On Nov. 10, about 2 1/2 inches of rain caused the roofs of eight aging Newport News schools and a telecommunications building to leak.
Crews rushed from one to another trying to patch them before they began to drip into classrooms, libraries, gymnasiums and offices.
"In this type of weather, it's basically an all-day thing," said Everette Turner, roofer crew leader.
Two days after the storm, the 26-year-old HVAC system at Huntington Middle School sprung a leak, and water from the boiler seeped into the ceiling tile of a classroom and hallway.
Six roof replacements that officials say are desperately needed — including Warwick High, which was also leaking in the rain — will not be funded in the next five years if a proposed city capital plan is approved. Neither will 11 HVAC replacements, nine renovation projects and 42 school bus replacements.
In Virginia, school divisions rely fully on their localities for capital project funding.
School officials call it a "capital funding crisis."
City Manager Jim Bourey and Mayor McKinley Price defend the proposed plan, pointing out that some city projects are going unfunded as well.
The city's proposed five-year capital improvement plan includes $41.4 million in school projects — about half the $80.5 million the school division requested.
"We tried to give them more money this year, but there just really isn't any ability to fund any additional money to them beyond that," Bourey said.
Keith Webb, the schools' executive director of plant services, went back to the drawing board, cutting out half the projects. That list then ended up in the capital plan recommended to the City Council. The council will vote in January.
"It appears as though the perception is that the request is a wish list, and we're just not getting the reality communicated through that most of our list has essential items we need to have our buildings operating over the foreseeable future," School Board Chairman Jeff Stodghill said. "Our School Board believes it is not an option to continue the status quo."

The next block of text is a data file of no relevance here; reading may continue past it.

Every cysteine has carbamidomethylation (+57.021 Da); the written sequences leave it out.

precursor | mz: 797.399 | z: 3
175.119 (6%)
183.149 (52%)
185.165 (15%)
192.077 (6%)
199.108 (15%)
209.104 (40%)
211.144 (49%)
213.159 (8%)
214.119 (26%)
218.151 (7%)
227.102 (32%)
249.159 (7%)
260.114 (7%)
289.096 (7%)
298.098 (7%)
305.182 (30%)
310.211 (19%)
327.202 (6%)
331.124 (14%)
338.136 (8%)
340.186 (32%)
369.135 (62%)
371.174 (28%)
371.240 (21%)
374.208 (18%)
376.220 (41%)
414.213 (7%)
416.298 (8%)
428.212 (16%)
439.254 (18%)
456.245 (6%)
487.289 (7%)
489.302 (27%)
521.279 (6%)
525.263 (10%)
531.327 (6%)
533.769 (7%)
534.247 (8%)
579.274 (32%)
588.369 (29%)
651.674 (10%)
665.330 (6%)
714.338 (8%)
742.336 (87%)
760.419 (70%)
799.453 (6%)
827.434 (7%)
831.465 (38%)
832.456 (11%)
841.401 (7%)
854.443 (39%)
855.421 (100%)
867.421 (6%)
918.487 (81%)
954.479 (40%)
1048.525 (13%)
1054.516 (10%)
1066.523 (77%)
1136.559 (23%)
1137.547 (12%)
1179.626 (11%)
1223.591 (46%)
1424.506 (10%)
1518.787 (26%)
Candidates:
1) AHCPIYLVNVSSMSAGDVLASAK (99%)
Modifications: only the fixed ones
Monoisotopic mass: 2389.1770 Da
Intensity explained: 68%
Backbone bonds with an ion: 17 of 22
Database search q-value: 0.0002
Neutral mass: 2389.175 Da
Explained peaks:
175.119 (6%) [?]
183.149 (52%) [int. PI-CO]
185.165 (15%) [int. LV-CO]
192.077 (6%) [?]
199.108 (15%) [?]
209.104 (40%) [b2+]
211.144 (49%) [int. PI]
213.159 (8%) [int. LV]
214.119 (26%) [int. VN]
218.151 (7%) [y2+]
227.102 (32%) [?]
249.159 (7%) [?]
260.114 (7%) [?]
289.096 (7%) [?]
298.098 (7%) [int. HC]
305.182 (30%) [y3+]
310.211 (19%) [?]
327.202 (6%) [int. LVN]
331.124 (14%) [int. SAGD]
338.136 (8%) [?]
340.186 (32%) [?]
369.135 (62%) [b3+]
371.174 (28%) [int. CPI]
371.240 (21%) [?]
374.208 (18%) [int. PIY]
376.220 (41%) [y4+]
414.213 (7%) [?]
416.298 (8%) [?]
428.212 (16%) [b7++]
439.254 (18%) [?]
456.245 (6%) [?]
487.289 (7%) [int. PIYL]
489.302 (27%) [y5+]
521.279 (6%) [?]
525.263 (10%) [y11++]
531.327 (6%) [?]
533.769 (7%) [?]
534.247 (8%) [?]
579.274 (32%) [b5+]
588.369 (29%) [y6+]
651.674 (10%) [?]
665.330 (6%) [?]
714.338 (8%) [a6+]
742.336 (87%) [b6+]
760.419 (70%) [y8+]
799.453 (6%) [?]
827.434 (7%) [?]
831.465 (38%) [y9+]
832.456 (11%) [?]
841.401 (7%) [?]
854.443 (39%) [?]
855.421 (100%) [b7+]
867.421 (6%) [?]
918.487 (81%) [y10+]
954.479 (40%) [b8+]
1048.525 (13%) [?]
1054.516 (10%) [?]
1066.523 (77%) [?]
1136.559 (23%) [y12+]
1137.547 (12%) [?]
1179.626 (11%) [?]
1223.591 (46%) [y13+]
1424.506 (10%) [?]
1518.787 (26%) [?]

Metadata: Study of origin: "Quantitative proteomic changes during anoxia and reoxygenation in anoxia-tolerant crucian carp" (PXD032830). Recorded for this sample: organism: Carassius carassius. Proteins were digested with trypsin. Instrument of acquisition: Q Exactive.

The six roofs not chosen to be replaced in the next five years were all installed in the 1990s, Webb said. They are no longer under warranty, and are beyond their normal 20-year lives.
In addition to the frequent leaks, many of them include gravel, which current building codes prohibit because the stones could fly into the streets in heavy winds or a hurricane — a public safety hazard.
HVAC systems have an expected lifespan of about 15 years. The 11 systems not chosen for replacement in the next five years were installed in the 1990s or early 2000s, Webb said.
"If it's put off too long, we're going to be looking at buildings that have leaky roofs and HVACs that break and we'll be telling council we have an emergency situation," Stodghill said. "We don't have to be there."
Long lead time
At Richneck Elementary, which was rejected from the plan, an HVAC failure could mean months without heat or air conditioning.
"Equipment of this nature and size is not stocked and thus must be manufactured upon order," Webb wrote in his request. "Lead time can stretch into months during which time rental equipment must be used at an expense higher than normal operating expense."
Some of the HVAC equipment at the telecommunications facility, used during emergencies, was installed as long ago as 1986. HVAC failure there could mean that public needs cannot be met in times of severe weather or emergency, Webb wrote.
The state recommends replacing school buses after 15 years. Newport News has 20 that are 16 years old and another 59 that are at the 15-year mark. The city plan replaces an average of 35 buses annually, which doesn't quite keep up.
A request to replace the cabinetry at all elementary and early childhood center schools, with an average age of 54 years, was also denied. The cabinets have a useful life of 20 years, Webb wrote.
A new school, the Magruder STEM Academy, will open next year, but the reconstruction of Huntington Middle School in the Southeast Community is not planned to begin until 2022 at the earliest.
Huntington was built in 1936 as a high school. The design cost for its replacement, the first step, is included in the plan, but not until fiscal year 2020.
"Huntington is a high school that's being used a s middle school that's way bigger than it needs to be, not energy efficient and not a stimulating experience for a middle school for kids in the 21st century," Stodghill said.
During a recent council work session, South District Councilwoman Saundra Cherry pressed city officials on why the school could not be rebuilt sooner.
"We put a whole lot of things in front of it," Cherry said. "We're talking about our schools and our children. Why are we waiting until 2020 to do a design?"
Bourey responded that the city does not have the money to do it sooner. Demolishing and rebuilding the school carries a big price tag — about $54 million total.
Cherry and Councilwoman Pat Woodbury voted against last year's capital plan, citing their concerns about school funding and other issues. The plan passed 5-2.